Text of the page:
So the stage is set. Who is actually the savior? Are the brothers successful in their quest? Will Sophia and Rafe finally end their relationship? When you finish the book, you’ll have the answers.

    I’m anxiously downloading book 2 in the series after writing this to see how the story continues. Note, I did hold back one star as I felt the middle of the book had some repetitiveness in the relationship between Sophia and Ar’ch and portions seemed to bog down. Nevertheless, if you enjoy fantasy, you’ll enjoy this story.

    Liked by 1 person

  32. I have just read and reviewed A Soldier’s Children by Jan Sikes and gave it 5 stars. The author has written a riveting story that leads the reader from one crisis to another in a very believable way. Being a parent my heart aches whenever I hear of a missing child. Luckily, seven-year-old Emily is found safe and unharmed. Her fourteen-year-old sister, Jennifer, must take sole responsibility for the family so she takes on two jobs to supplement their meager income. 

    Through the economy of words, tension remains constant. I was able to see the world through Jennifer’s eyes as problems increased with the girls returning to school and as household bills accumulated. These aren’t problems that a fourteen-year-old should have to face. This is a remarkable story that I would recommend to everyone.

    Liked by 2 people

  33. Hi,
    I finished reading, JEWEL, by Jan Sikes and thoroughly enjoyed it. I wrote a review and gave it five stars and submitted it to Amazon Germany. However, they rejected it. I have submitted a query asking why. I have the review on my blog.
    The review is below along with its link.


    I love reading Flash Fiction and Short Stories, just as much as I love reading a good novel. So, I was excited about the Short Story, Jewel. The blurb drew my interest, and that is the main reason I purchased it.

    The story did not disappoint. Jewel is all about a young woman living with her younger sister and her mother, and they have fallen on hard times.

    Reading the story, I thought of one of my favorite poems from Edna St. Vincent Millay, The Ballard of the Harp Weaver. In the Harp Weaver Poem, the Protagonist is a young boy living with his mother, and they are both starving from hunger, and this compares very well to the Protagonist in Jewel. Food is mighty scarce, and all three women are on the verge of starving.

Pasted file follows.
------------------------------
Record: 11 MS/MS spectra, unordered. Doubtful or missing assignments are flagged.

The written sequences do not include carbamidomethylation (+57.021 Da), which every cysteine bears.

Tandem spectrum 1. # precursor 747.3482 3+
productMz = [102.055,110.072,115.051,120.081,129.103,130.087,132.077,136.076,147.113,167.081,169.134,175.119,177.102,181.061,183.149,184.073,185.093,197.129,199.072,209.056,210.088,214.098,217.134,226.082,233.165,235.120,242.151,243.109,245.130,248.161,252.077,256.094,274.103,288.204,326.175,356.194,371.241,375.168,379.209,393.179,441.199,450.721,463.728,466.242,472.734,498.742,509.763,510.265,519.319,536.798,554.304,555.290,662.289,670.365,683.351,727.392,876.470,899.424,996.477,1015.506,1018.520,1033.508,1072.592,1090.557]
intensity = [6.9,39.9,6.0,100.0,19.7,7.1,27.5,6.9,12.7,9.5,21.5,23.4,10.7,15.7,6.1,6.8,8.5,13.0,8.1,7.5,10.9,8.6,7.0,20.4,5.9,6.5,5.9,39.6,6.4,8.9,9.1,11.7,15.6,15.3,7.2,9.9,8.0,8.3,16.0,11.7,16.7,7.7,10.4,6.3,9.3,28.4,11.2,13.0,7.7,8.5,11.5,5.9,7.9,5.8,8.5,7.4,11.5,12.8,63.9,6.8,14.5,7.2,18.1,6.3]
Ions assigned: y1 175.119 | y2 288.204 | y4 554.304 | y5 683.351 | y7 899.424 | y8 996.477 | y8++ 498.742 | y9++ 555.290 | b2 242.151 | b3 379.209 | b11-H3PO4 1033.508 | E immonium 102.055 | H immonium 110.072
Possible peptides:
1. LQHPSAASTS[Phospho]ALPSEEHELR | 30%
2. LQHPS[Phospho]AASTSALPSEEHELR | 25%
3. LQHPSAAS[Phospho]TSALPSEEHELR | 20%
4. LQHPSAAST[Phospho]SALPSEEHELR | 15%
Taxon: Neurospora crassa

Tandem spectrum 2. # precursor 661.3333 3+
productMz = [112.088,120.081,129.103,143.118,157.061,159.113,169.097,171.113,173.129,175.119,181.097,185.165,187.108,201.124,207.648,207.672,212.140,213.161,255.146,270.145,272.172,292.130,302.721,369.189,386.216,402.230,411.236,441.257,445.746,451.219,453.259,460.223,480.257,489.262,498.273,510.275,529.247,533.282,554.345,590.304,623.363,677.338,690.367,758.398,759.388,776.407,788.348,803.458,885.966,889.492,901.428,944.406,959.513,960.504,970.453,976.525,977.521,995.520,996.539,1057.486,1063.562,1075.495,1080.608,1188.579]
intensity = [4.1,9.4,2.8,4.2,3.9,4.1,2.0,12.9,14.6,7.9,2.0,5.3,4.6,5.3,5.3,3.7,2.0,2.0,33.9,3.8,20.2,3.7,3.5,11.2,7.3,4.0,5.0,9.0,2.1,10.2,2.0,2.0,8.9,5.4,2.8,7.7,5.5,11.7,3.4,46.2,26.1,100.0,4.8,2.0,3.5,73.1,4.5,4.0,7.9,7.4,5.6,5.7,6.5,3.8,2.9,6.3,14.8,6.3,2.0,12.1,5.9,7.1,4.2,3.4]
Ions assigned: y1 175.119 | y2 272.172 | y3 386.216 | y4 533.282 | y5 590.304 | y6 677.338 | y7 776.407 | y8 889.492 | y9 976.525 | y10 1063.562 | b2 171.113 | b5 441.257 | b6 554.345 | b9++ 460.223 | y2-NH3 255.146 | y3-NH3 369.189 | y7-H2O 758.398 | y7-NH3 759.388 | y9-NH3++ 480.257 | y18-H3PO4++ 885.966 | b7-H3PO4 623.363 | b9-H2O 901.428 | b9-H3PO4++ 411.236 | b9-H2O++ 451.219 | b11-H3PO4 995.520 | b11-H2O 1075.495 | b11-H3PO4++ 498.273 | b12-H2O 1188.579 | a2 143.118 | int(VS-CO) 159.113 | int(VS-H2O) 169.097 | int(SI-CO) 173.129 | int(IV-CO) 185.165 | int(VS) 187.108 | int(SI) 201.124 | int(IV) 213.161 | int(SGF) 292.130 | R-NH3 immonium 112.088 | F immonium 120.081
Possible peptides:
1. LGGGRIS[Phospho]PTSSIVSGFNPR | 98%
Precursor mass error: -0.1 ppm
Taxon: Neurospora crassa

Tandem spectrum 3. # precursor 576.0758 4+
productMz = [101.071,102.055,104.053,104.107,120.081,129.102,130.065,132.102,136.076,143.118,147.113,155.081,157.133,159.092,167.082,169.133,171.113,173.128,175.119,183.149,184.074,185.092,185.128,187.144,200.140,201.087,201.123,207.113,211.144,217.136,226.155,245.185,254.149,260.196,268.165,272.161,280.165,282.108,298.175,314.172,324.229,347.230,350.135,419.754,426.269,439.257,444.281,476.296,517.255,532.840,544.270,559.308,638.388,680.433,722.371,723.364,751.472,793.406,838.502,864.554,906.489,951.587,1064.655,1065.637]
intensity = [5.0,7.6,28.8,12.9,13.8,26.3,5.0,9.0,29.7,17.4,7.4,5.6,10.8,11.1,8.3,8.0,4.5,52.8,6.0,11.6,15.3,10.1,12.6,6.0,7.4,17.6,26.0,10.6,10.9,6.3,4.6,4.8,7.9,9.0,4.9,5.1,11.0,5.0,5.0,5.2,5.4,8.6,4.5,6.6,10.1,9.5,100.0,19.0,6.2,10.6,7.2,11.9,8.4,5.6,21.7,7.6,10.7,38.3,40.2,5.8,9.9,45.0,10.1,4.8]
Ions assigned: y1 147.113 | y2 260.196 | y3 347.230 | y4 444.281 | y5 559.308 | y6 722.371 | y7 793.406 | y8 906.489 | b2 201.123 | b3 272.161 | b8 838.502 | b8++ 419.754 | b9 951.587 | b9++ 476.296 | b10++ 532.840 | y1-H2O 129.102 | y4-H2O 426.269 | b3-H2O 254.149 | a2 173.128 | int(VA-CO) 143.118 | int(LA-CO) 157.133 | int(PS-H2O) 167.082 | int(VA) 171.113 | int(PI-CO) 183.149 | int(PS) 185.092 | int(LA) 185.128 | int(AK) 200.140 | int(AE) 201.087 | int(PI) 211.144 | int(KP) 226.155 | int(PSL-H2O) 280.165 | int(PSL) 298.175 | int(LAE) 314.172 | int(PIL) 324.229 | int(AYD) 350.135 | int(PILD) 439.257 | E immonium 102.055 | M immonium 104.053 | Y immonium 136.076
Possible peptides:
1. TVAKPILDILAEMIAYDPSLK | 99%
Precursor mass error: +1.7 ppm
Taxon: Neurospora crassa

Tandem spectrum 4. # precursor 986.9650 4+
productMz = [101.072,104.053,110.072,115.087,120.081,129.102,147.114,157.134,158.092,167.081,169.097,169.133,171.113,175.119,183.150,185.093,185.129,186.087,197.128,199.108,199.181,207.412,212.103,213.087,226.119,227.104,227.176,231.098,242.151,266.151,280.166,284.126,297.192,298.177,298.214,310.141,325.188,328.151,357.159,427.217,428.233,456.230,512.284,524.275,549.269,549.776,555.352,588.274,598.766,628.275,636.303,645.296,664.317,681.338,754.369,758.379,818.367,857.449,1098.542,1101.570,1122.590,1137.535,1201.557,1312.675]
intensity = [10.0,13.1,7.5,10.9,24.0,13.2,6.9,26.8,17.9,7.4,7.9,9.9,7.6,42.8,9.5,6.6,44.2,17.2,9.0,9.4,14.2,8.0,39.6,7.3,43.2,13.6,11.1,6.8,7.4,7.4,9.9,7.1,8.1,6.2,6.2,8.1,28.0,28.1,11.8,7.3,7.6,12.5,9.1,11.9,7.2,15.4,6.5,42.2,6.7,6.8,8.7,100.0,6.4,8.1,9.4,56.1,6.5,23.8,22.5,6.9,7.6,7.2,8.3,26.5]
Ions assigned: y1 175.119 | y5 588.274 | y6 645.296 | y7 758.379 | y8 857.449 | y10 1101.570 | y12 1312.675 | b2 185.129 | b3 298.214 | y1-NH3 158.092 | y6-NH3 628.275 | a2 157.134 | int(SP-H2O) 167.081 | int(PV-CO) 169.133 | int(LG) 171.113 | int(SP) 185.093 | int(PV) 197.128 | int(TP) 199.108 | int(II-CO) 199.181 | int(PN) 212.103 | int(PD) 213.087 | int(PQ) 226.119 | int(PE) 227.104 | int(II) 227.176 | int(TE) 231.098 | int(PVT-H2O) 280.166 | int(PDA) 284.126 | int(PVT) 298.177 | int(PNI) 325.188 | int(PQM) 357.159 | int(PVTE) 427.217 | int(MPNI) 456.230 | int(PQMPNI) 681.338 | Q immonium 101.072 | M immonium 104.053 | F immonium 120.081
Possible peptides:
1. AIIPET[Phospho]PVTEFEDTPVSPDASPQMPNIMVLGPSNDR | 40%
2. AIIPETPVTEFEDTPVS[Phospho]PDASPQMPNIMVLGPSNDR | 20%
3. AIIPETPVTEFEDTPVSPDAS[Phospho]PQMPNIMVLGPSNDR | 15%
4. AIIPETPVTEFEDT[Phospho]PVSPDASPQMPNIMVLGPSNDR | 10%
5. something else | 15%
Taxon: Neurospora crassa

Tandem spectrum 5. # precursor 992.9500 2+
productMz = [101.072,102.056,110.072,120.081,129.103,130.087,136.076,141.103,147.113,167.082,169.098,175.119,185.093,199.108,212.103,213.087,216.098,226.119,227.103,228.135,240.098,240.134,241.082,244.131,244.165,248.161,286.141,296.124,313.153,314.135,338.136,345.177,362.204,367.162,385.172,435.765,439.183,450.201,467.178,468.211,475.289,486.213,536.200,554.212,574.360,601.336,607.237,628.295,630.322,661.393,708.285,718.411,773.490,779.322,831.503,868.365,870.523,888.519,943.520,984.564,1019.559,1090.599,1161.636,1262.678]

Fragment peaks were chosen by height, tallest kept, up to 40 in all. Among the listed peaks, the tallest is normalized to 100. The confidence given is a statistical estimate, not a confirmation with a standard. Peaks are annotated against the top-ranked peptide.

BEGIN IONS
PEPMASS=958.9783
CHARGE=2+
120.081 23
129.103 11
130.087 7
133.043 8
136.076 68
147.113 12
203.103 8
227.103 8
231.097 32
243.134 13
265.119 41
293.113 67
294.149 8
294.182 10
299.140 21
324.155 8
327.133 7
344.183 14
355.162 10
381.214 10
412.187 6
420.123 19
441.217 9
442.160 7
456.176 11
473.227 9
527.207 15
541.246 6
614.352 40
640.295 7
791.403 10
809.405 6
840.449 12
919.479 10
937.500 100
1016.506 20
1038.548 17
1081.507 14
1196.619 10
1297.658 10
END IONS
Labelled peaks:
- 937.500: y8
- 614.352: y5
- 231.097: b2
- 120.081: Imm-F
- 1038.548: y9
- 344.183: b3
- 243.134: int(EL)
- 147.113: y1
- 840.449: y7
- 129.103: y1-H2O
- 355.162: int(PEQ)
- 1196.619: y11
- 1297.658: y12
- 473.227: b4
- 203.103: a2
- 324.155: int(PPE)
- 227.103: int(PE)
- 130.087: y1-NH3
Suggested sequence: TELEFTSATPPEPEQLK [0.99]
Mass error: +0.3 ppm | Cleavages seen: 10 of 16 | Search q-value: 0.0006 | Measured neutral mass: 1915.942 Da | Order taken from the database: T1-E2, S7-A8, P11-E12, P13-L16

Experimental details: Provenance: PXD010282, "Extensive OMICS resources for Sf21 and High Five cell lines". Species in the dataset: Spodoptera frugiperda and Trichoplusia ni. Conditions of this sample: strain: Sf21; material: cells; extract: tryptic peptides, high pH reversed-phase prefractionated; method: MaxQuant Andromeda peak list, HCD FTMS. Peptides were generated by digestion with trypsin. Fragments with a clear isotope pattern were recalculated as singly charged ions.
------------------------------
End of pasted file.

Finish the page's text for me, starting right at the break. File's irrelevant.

However, there’s light at the end of the tunnel. Miracles do happen. Just as in the Harp Weaver, the Protagonist in Jewel receives an unexpected gift, which I call compassion, and it changed her life forever.

    I highly recommend this fantastic read.


    Liked by 2 people

    1. Hi, Patricia! Thank you SO much for this awesome review of “Jewel!” Yes, Amazon can be quite fickle, but I’ve found that when I’ve reached out, they’ve always reversed their decision and posted the review. Hopefully, that will be the case for you!

      Liked by 2 people

  34. Good evening, just received Amazon confirmation of my 4 star review Honest and Straightforward Memoir Of Exclusive Pedigree.
    Thank you Robert for having this on your list.

    Author John L. Fear, with succinct editing by his son Robert Fear, provides an insightful memoir of John’s life, which was framed by his inclusion in the Exclusive Brethren. This secretive and restrictive Christian sect shaped John’s life. The religious doctrine,… enjoy all of it on Amazon

    Liked by 2 people

  35. I have posted the following 5* review of Charles W Jones new release ‘The Road to Saratin’ on Amazon UK:

    Stretched my imagination

    Dystopian fiction is not my normal genre, but this book made a refreshing read as it was so different.

    The story follows Carl, a man haunted by myriad voices in his head since the age of six. We join him twenty-two years later in the Freedom Institute. He knows little of the devastation that overtook the world not long after his incarceration, or of the freaks and mutants that roam outside the three remaining cities. His world has become limited to the doctor who “treats” him and the daily tasks he performs, but everything changes when a colleague dies and suspicion falls on Carl.